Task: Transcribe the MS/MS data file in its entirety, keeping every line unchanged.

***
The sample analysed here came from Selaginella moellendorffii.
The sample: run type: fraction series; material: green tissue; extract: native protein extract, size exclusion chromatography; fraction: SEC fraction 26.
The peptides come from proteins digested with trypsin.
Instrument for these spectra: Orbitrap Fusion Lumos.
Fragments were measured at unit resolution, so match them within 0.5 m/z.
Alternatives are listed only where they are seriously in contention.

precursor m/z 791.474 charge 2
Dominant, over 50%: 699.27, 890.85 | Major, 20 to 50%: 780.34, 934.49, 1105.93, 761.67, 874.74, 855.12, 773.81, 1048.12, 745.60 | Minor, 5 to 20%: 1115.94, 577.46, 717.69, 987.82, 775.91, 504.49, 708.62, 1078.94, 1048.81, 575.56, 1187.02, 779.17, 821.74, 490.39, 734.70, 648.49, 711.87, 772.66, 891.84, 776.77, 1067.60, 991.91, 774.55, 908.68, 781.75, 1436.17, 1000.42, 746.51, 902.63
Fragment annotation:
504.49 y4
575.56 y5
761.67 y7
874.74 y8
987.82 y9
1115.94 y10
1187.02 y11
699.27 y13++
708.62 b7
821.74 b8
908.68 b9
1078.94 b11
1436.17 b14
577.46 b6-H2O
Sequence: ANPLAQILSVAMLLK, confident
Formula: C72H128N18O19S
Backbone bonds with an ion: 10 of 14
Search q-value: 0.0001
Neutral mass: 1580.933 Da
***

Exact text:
The sample analysed here came from Selaginella moellendorffii.
The sample: run type: fraction series; material: green tissue; extract: native protein extract, size exclusion chromatography; fraction: SEC fraction 26.
The peptides come from proteins digested with trypsin.
Instrument for these spectra: Orbitrap Fusion Lumos.
Fragments were measured at unit resolution, so match them within 0.5 m/z.
Alternatives are listed only where they are seriously in contention.

precursor m/z 791.474 charge 2
Dominant, over 50%: 699.27, 890.85 | Major, 20 to 50%: 780.34, 934.49, 1105.93, 761.67, 874.74, 855.12, 773.81, 1048.12, 745.60 | Minor, 5 to 20%: 1115.94, 577.46, 717.69, 987.82, 775.91, 504.49, 708.62, 1078.94, 1048.81, 575.56, 1187.02, 779.17, 821.74, 490.39, 734.70, 648.49, 711.87, 772.66, 891.84, 776.77, 1067.60, 991.91, 774.55, 908.68, 781.75, 1436.17, 1000.42, 746.51, 902.63
Fragment annotation:
504.49 y4
575.56 y5
761.67 y7
874.74 y8
987.82 y9
1115.94 y10
1187.02 y11
699.27 y13++
708.62 b7
821.74 b8
908.68 b9
1078.94 b11
1436.17 b14
577.46 b6-H2O
Sequence: ANPLAQILSVAMLLK, confident
Formula: C72H128N18O19S
Backbone bonds with an ion: 10 of 14
Search q-value: 0.0001
Neutral mass: 1580.933 Da